Research Article | Open Access
Junling Yang, Ken-Ichiro Fukuchi, "TIR-Domain-Containing Adaptor-Inducing Interferon-β (TRIF) Is Involved in Glucose Metabolism in Adipose Tissue through the Insulin/AKT Signaling Pathway", International Journal of Endocrinology, vol. 2020, Article ID 6942307, 9 pages, 2020. https://doi.org/10.1155/2020/6942307
TIR-Domain-Containing Adaptor-Inducing Interferon-β (TRIF) Is Involved in Glucose Metabolism in Adipose Tissue through the Insulin/AKT Signaling Pathway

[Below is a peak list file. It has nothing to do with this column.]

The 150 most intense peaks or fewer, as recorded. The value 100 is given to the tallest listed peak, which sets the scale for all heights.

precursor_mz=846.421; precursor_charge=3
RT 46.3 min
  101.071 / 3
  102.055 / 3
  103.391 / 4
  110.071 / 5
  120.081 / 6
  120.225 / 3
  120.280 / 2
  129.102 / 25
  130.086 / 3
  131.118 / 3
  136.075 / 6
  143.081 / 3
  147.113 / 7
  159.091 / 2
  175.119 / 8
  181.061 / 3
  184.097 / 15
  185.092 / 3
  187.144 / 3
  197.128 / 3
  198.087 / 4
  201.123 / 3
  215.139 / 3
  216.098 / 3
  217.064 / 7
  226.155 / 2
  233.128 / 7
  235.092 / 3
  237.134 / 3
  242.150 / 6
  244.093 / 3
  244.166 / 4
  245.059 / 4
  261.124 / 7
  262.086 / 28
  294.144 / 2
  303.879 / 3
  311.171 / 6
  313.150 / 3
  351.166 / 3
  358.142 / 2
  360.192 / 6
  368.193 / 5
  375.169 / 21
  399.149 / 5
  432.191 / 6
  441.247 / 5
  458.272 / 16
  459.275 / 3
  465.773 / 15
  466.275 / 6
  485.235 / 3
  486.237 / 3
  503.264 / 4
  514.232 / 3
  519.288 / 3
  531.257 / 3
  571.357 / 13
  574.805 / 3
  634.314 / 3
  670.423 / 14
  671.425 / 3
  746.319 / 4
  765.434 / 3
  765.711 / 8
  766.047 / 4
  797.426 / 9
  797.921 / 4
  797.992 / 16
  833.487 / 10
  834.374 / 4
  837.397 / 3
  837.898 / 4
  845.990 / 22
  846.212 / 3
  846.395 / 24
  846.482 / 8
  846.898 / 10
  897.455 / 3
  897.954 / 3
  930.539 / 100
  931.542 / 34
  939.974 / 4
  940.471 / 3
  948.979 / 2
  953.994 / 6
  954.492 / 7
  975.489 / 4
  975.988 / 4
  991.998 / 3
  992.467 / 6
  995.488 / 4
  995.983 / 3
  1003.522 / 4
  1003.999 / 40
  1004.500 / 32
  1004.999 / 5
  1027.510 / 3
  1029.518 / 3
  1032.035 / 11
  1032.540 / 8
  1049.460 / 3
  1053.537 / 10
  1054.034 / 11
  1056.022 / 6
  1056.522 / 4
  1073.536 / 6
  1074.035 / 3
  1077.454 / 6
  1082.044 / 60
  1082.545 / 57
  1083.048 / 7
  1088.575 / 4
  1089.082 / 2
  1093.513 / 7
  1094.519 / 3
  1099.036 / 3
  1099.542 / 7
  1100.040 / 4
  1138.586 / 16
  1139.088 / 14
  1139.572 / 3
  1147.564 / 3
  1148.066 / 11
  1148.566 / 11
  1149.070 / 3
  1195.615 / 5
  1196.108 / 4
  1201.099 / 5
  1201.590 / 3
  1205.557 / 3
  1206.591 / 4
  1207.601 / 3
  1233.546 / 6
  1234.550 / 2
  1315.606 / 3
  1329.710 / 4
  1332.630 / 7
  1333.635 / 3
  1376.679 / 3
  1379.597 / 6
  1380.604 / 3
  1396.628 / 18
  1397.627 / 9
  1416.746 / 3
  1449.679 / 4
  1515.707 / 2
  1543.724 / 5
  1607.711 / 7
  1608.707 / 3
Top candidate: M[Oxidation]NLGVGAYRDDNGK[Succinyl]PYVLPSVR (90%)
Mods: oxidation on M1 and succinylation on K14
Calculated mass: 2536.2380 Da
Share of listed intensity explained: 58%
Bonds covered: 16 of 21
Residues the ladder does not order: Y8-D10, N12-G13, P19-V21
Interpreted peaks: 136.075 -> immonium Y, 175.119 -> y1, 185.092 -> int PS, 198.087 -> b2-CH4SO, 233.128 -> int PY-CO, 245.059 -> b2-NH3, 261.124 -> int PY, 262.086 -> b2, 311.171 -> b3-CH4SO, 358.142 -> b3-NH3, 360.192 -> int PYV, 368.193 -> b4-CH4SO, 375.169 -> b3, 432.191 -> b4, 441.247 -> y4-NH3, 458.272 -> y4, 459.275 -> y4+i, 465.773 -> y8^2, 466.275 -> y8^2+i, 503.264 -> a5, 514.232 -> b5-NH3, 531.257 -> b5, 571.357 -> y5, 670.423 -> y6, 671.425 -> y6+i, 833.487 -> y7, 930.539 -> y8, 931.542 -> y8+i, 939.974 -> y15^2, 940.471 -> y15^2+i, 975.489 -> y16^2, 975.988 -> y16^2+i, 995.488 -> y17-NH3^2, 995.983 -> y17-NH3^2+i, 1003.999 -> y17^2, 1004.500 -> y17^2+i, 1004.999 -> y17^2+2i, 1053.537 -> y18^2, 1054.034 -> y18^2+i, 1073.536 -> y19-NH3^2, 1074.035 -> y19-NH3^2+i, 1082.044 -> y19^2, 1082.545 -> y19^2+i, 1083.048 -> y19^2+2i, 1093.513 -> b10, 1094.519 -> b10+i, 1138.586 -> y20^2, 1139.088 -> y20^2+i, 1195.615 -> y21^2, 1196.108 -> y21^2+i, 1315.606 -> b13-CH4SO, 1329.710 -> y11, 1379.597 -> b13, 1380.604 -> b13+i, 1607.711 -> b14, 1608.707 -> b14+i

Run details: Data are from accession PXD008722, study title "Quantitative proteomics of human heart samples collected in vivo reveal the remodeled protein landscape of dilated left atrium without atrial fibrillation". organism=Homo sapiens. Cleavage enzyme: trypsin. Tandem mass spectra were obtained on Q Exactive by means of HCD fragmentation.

Obesity significantly increases the risk of developing type 2 diabetes mellitus and other metabolic diseases. Obesity is associated with chronic low-grade inflammation in white adipose tissues, which is thought to play an essential role in developing insulin resistance. Many lines of evidence indicate that toll-like receptors (TLRs) and their downstream signaling pathways are involved in development of chronic low-grade inflammation and insulin resistance, which are associated with obesity. Mice lacking molecules positively involved in the TLR signaling pathways are generally protected from high-fat diet-induced inflammation and insulin resistance. In this study, we have determined the effects of genetic deficiency of toll/interleukin-1 receptor-domain-containing adaptor-inducing interferon-β (TRIF) on food intake, bodyweight, glucose metabolism, adipose tissue macrophage polarization, and insulin signaling in normal chow diet-fed mice to investigate the role of the TRIF-dependent TLR signaling in adipose tissue metabolism and inflammation. TRIF deficiency (TRIF−/−) increased food intake and bodyweight. The significant increase in bodyweight in TRIF−/− mice was discernible as early as 24 weeks of age and sustained thereafter. TRIF−/− mice showed impaired glucose tolerance in glucose tolerance tests, but their insulin tolerance tests were similar to those in TRIF+/+ mice. Although no difference was found in the epididymal adipose mass between the two groups, the percentage of CD206+ M2 macrophages in epididymal adipose tissue decreased in TRIF−/− mice compared with those in TRIF+/+ mice. Furthermore, activation of epididymal adipose AKT in response to insulin stimulation was remarkably diminished in TRIF−/− mice compared with TRIF+/+ mice. Our results indicate that the TRIF-dependent TLR signaling contributes to maintaining insulin/AKT signaling and M2 macrophages in epididymal adipose tissue under a normal chow diet and provide new evidence that TLR4-targeted therapies for type 2 diabetes require caution.